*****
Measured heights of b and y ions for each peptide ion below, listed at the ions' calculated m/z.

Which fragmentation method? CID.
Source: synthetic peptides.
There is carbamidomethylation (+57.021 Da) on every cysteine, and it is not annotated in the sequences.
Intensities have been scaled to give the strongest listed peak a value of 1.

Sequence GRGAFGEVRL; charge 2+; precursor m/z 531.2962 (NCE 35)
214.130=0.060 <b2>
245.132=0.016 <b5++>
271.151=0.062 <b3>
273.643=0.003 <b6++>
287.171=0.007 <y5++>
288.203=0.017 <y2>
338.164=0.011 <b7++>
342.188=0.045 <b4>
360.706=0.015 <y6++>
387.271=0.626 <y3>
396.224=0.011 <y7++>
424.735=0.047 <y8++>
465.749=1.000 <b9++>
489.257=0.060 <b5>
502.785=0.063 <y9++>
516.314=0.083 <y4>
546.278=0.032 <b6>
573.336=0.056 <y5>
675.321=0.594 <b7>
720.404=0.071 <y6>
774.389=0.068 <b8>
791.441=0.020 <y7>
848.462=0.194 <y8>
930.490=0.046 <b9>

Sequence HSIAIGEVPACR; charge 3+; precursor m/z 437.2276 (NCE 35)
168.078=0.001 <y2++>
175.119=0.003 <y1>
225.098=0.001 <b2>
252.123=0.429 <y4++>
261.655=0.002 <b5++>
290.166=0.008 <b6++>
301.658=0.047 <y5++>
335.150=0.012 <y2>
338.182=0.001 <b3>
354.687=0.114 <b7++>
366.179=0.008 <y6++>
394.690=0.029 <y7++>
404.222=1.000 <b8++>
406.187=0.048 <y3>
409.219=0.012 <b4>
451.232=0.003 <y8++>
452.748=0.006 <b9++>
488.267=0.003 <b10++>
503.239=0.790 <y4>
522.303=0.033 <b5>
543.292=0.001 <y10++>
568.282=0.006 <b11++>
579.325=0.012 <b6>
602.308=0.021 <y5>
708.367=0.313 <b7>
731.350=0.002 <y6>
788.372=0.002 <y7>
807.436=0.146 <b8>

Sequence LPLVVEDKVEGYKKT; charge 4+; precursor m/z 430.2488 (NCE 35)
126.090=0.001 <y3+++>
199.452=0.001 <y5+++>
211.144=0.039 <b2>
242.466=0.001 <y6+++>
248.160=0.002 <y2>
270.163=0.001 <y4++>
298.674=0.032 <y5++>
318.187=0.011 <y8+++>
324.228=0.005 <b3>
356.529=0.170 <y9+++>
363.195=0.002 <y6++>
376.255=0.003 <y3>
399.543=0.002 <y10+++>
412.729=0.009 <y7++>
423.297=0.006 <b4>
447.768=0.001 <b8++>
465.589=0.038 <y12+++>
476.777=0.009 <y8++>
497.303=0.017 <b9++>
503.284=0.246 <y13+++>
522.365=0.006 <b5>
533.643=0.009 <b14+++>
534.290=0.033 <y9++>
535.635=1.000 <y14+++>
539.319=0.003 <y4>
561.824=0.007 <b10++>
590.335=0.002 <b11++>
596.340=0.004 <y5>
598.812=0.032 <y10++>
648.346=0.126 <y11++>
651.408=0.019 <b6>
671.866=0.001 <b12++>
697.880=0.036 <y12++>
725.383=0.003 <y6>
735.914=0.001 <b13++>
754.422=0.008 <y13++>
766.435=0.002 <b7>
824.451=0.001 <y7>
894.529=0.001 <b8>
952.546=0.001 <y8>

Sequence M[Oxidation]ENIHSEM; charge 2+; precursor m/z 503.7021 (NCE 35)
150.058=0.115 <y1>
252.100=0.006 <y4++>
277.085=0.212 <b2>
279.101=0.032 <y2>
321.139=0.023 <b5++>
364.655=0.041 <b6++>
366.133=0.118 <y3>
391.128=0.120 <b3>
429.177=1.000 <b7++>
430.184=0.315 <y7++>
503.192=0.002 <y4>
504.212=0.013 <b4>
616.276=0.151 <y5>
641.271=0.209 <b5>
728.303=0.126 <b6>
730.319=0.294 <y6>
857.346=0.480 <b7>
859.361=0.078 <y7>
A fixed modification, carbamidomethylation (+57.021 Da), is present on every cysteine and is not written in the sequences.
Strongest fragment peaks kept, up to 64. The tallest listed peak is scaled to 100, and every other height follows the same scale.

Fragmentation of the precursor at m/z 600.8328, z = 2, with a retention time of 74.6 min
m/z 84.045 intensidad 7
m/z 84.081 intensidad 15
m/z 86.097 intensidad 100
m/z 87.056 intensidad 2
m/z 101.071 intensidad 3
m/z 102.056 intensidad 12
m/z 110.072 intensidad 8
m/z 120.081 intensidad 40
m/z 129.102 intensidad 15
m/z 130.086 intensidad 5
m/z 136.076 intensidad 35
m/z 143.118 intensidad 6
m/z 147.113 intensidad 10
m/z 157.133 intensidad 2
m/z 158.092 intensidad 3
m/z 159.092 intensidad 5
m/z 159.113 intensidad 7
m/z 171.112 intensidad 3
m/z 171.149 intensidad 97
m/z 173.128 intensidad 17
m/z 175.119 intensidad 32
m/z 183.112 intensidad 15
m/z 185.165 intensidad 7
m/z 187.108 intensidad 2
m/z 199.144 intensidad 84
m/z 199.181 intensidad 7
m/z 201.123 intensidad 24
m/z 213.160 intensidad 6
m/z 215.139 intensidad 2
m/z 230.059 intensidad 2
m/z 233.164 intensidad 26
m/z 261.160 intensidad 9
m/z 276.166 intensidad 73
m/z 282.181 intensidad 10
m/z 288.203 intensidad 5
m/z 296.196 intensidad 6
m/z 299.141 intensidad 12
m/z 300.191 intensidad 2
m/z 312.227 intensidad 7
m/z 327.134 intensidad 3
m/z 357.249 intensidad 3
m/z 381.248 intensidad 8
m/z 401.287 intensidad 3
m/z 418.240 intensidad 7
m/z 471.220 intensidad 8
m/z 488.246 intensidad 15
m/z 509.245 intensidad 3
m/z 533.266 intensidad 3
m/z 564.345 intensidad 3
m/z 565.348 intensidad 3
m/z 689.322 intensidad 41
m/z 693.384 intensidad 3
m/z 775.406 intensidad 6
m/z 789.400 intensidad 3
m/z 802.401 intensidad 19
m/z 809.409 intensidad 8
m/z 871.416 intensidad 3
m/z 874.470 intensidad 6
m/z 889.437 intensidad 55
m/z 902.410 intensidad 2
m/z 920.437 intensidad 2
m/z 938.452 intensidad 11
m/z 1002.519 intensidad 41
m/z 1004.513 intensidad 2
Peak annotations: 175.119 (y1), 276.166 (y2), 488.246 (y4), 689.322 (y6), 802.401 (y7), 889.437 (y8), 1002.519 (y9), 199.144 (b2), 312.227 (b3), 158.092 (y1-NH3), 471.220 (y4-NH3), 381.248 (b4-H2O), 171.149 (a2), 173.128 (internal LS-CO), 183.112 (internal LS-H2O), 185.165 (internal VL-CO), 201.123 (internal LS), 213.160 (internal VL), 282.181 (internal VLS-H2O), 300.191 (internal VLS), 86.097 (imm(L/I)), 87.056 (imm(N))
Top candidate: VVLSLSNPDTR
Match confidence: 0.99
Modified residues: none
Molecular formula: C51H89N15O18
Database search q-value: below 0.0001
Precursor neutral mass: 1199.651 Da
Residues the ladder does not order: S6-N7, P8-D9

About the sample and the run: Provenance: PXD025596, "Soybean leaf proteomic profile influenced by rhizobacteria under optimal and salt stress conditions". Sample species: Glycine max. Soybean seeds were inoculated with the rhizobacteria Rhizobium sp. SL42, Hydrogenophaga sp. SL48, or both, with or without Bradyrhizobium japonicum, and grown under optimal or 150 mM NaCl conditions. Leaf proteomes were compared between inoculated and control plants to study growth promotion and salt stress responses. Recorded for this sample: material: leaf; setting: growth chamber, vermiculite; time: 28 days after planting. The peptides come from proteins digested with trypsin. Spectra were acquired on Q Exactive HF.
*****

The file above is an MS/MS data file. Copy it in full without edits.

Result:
Measured heights of b and y ions for each peptide ion below, listed at the ions' calculated m/z.

Which fragmentation method? CID.
Source: synthetic peptides.
There is carbamidomethylation (+57.021 Da) on every cysteine, and it is not annotated in the sequences.
Intensities have been scaled to give the strongest listed peak a value of 1.

Sequence GRGAFGEVRL; charge 2+; precursor m/z 531.2962 (NCE 35)
214.130=0.060 <b2>
245.132=0.016 <b5++>
271.151=0.062 <b3>
273.643=0.003 <b6++>
287.171=0.007 <y5++>
288.203=0.017 <y2>
338.164=0.011 <b7++>
342.188=0.045 <b4>
360.706=0.015 <y6++>
387.271=0.626 <y3>
396.224=0.011 <y7++>
424.735=0.047 <y8++>
465.749=1.000 <b9++>
489.257=0.060 <b5>
502.785=0.063 <y9++>
516.314=0.083 <y4>
546.278=0.032 <b6>
573.336=0.056 <y5>
675.321=0.594 <b7>
720.404=0.071 <y6>
774.389=0.068 <b8>
791.441=0.020 <y7>
848.462=0.194 <y8>
930.490=0.046 <b9>

Sequence HSIAIGEVPACR; charge 3+; precursor m/z 437.2276 (NCE 35)
168.078=0.001 <y2++>
175.119=0.003 <y1>
225.098=0.001 <b2>
252.123=0.429 <y4++>
261.655=0.002 <b5++>
290.166=0.008 <b6++>
301.658=0.047 <y5++>
335.150=0.012 <y2>
338.182=0.001 <b3>
354.687=0.114 <b7++>
366.179=0.008 <y6++>
394.690=0.029 <y7++>
404.222=1.000 <b8++>
406.187=0.048 <y3>
409.219=0.012 <b4>
451.232=0.003 <y8++>
452.748=0.006 <b9++>
488.267=0.003 <b10++>
503.239=0.790 <y4>
522.303=0.033 <b5>
543.292=0.001 <y10++>
568.282=0.006 <b11++>
579.325=0.012 <b6>
602.308=0.021 <y5>
708.367=0.313 <b7>
731.350=0.002 <y6>
788.372=0.002 <y7>
807.436=0.146 <b8>

Sequence LPLVVEDKVEGYKKT; charge 4+; precursor m/z 430.2488 (NCE 35)
126.090=0.001 <y3+++>
199.452=0.001 <y5+++>
211.144=0.039 <b2>
242.466=0.001 <y6+++>
248.160=0.002 <y2>
270.163=0.001 <y4++>
298.674=0.032 <y5++>
318.187=0.011 <y8+++>
324.228=0.005 <b3>
356.529=0.170 <y9+++>
363.195=0.002 <y6++>
376.255=0.003 <y3>
399.543=0.002 <y10+++>
412.729=0.009 <y7++>
423.297=0.006 <b4>
447.768=0.001 <b8++>
465.589=0.038 <y12+++>
476.777=0.009 <y8++>
497.303=0.017 <b9++>
503.284=0.246 <y13+++>
522.365=0.006 <b5>
533.643=0.009 <b14+++>
534.290=0.033 <y9++>
535.635=1.000 <y14+++>
539.319=0.003 <y4>
561.824=0.007 <b10++>
590.335=0.002 <b11++>
596.340=0.004 <y5>
598.812=0.032 <y10++>
648.346=0.126 <y11++>
651.408=0.019 <b6>
671.866=0.001 <b12++>
697.880=0.036 <y12++>
725.383=0.003 <y6>
735.914=0.001 <b13++>
754.422=0.008 <y13++>
766.435=0.002 <b7>
824.451=0.001 <y7>
894.529=0.001 <b8>
952.546=0.001 <y8>

Sequence M[Oxidation]ENIHSEM; charge 2+; precursor m/z 503.7021 (NCE 35)
150.058=0.115 <y1>
252.100=0.006 <y4++>
277.085=0.212 <b2>
279.101=0.032 <y2>
321.139=0.023 <b5++>
364.655=0.041 <b6++>
366.133=0.118 <y3>
391.128=0.120 <b3>
429.177=1.000 <b7++>
430.184=0.315 <y7++>
503.192=0.002 <y4>
504.212=0.013 <b4>
616.276=0.151 <y5>
641.271=0.209 <b5>
728.303=0.126 <b6>
730.319=0.294 <y6>
857.346=0.480 <b7>
859.361=0.078 <y7>
A fixed modification, carbamidomethylation (+57.021 Da), is present on every cysteine and is not written in the sequences.
Strongest fragment peaks kept, up to 64. The tallest listed peak is scaled to 100, and every other height follows the same scale.

Fragmentation of the precursor at m/z 600.8328, z = 2, with a retention time of 74.6 min
m/z 84.045 intensidad 7
m/z 84.081 intensidad 15
m/z 86.097 intensidad 100
m/z 87.056 intensidad 2
m/z 101.071 intensidad 3
m/z 102.056 intensidad 12
m/z 110.072 intensidad 8
m/z 120.081 intensidad 40
m/z 129.102 intensidad 15
m/z 130.086 intensidad 5
m/z 136.076 intensidad 35
m/z 143.118 intensidad 6
m/z 147.113 intensidad 10
m/z 157.133 intensidad 2
m/z 158.092 intensidad 3
m/z 159.092 intensidad 5
m/z 159.113 intensidad 7
m/z 171.112 intensidad 3
m/z 171.149 intensidad 97
m/z 173.128 intensidad 17
m/z 175.119 intensidad 32
m/z 183.112 intensidad 15
m/z 185.165 intensidad 7
m/z 187.108 intensidad 2
m/z 199.144 intensidad 84
m/z 199.181 intensidad 7
m/z 201.123 intensidad 24
m/z 213.160 intensidad 6
m/z 215.139 intensidad 2
m/z 230.059 intensidad 2
m/z 233.164 intensidad 26
m/z 261.160 intensidad 9
m/z 276.166 intensidad 73
m/z 282.181 intensidad 10
m/z 288.203 intensidad 5
m/z 296.196 intensidad 6
m/z 299.141 intensidad 12
m/z 300.191 intensidad 2
m/z 312.227 intensidad 7
m/z 327.134 intensidad 3
m/z 357.249 intensidad 3
m/z 381.248 intensidad 8
m/z 401.287 intensidad 3
m/z 418.240 intensidad 7
m/z 471.220 intensidad 8
m/z 488.246 intensidad 15
m/z 509.245 intensidad 3
m/z 533.266 intensidad 3
m/z 564.345 intensidad 3
m/z 565.348 intensidad 3
m/z 689.322 intensidad 41
m/z 693.384 intensidad 3
m/z 775.406 intensidad 6
m/z 789.400 intensidad 3
m/z 802.401 intensidad 19
m/z 809.409 intensidad 8
m/z 871.416 intensidad 3
m/z 874.470 intensidad 6
m/z 889.437 intensidad 55
m/z 902.410 intensidad 2
m/z 920.437 intensidad 2
m/z 938.452 intensidad 11
m/z 1002.519 intensidad 41
m/z 1004.513 intensidad 2
Peak annotations: 175.119 (y1), 276.166 (y2), 488.246 (y4), 689.322 (y6), 802.401 (y7), 889.437 (y8), 1002.519 (y9), 199.144 (b2), 312.227 (b3), 158.092 (y1-NH3), 471.220 (y4-NH3), 381.248 (b4-H2O), 171.149 (a2), 173.128 (internal LS-CO), 183.112 (internal LS-H2O), 185.165 (internal VL-CO), 201.123 (internal LS), 213.160 (internal VL), 282.181 (internal VLS-H2O), 300.191 (internal VLS), 86.097 (imm(L/I)), 87.056 (imm(N))
Top candidate: VVLSLSNPDTR
Match confidence: 0.99
Modified residues: none
Molecular formula: C51H89N15O18
Database search q-value: below 0.0001
Precursor neutral mass: 1199.651 Da
Residues the ladder does not order: S6-N7, P8-D9

About the sample and the run: Provenance: PXD025596, "Soybean leaf proteomic profile influenced by rhizobacteria under optimal and salt stress conditions". Sample species: Glycine max. Soybean seeds were inoculated with the rhizobacteria Rhizobium sp. SL42, Hydrogenophaga sp. SL48, or both, with or without Bradyrhizobium japonicum, and grown under optimal or 150 mM NaCl conditions. Leaf proteomes were compared between inoculated and control plants to study growth promotion and salt stress responses. Recorded for this sample: material: leaf; setting: growth chamber, vermiculite; time: 28 days after planting. The peptides come from proteins digested with trypsin. Spectra were acquired on Q Exactive HF.